I listened to a great interview conducted by NPR’s Terry Gross on Fresh Air on October 16. She interviewed Matthew Walker, who wrote Why We Sleep, the first sleep book written by a leading scientific expert on the subject. I highly recommend listening to the interview or reading the book if you are one of the thousands of people who have chronic sleep problems, and/or are one of us who are getting on in years, or just someone interested in the amazing workings of our brains. This information could change your health and the longevity of your life.
The key points brought forth by neuroscientist Matthew Walker and his team:
- Regularity – the number 1 point – go to bed at the same time and get up at the same time. Even on days off. Sleep eight hours/night. He shared really interesting results from studies that indicated a link between chronic sleep deprivation and Alzheimer’s disease, and what the brain actively does when you sleep (and only when you sleep) to prevent the onset of this growing epidemic. It was fascinating.
- Darkness. Walker recommends dimming the lights in the evening as you’re winding down. (You are winding down in the evening, aren’t you?) Not to go from bright lights to the darkness of the sleep environment. No screen time before bed or in the bedroom. Use blackout curtains so that your bedroom is dark. He relayed some interesting information on how melatonin works and the only time it actually helps with sleep issues. Once again, different than what most people think about this hormone.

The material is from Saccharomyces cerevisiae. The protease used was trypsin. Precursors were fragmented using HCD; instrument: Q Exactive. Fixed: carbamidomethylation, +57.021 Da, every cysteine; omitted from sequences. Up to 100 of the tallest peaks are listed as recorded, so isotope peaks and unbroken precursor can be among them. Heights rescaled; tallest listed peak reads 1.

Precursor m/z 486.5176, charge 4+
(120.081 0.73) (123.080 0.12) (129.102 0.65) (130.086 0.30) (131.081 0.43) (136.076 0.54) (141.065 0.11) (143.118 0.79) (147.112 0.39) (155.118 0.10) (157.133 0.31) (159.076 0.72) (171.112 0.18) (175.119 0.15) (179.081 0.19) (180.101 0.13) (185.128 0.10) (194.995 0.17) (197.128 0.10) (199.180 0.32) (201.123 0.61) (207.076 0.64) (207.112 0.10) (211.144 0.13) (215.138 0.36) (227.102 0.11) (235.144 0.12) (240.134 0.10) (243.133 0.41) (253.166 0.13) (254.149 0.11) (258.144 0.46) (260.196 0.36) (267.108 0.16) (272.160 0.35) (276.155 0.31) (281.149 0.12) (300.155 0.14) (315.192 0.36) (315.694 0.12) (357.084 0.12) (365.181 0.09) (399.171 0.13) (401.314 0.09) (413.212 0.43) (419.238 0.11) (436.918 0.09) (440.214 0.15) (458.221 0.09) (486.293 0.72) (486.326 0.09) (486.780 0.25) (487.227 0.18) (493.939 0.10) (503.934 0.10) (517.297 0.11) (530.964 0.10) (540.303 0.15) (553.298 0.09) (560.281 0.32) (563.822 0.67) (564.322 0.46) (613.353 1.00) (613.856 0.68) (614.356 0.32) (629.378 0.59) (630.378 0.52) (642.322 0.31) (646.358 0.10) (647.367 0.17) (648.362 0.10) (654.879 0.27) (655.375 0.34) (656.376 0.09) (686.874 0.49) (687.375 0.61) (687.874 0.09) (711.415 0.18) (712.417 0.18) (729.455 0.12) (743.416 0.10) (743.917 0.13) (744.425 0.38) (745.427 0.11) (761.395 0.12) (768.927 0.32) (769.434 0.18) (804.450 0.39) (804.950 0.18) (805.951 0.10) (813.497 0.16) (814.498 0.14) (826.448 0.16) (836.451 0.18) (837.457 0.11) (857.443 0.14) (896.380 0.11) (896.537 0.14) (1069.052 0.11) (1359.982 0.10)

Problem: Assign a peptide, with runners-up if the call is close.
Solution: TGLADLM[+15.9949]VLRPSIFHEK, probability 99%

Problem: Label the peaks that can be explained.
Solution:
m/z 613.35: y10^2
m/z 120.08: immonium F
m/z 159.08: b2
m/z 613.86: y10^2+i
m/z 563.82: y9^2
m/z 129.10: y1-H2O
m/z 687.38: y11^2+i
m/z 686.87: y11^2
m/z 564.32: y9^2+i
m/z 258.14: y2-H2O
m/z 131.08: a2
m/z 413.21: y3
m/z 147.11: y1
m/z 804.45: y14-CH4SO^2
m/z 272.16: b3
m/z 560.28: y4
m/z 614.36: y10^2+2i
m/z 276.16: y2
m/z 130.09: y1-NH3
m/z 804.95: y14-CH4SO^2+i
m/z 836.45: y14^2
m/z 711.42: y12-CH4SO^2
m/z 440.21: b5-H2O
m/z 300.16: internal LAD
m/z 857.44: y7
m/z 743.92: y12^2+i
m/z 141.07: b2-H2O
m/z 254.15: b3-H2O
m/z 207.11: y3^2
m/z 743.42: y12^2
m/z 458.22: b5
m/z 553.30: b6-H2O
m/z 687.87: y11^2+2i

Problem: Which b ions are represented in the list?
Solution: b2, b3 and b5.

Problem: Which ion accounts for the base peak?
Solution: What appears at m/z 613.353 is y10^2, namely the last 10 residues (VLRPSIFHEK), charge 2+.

- Walker’s studies determined that if you can’t sleep, it is best to get up, move to another room, read a book (not look at screens) in dim light until you feel tired again; then return to bed. He explained that tossing and turning in bed trying to get back to sleep for hours just trains the brain to associate wakefulness with the bed. The other strategy that worked equally well – and that surprised this scientist – is to sit up and meditate.
I generally have no problem with sleep, but on the rare occasions that I do, I am always interested to note what hours I am awake and why. I believe that my body is out-of-balance when this occurs and am ultimately grateful for the information it is sending me – although not in the middle of the night! For example, recently I did a three-day cleanse, and on the third night found myself awake between 2 and 3am. One to 3am is the time of day when the liver is most active detoxing. Made sense to me.
- No caffeine after 2pm. No alcohol in evening. Again, some of the recent science was new to me.
- Sleep in a cold room: 68 to 69 degrees. Just pile on the blankies if this sounds too cold. You will fall asleep quicker and sleep sounder.
If you’re interested, here are links to the interview and the book: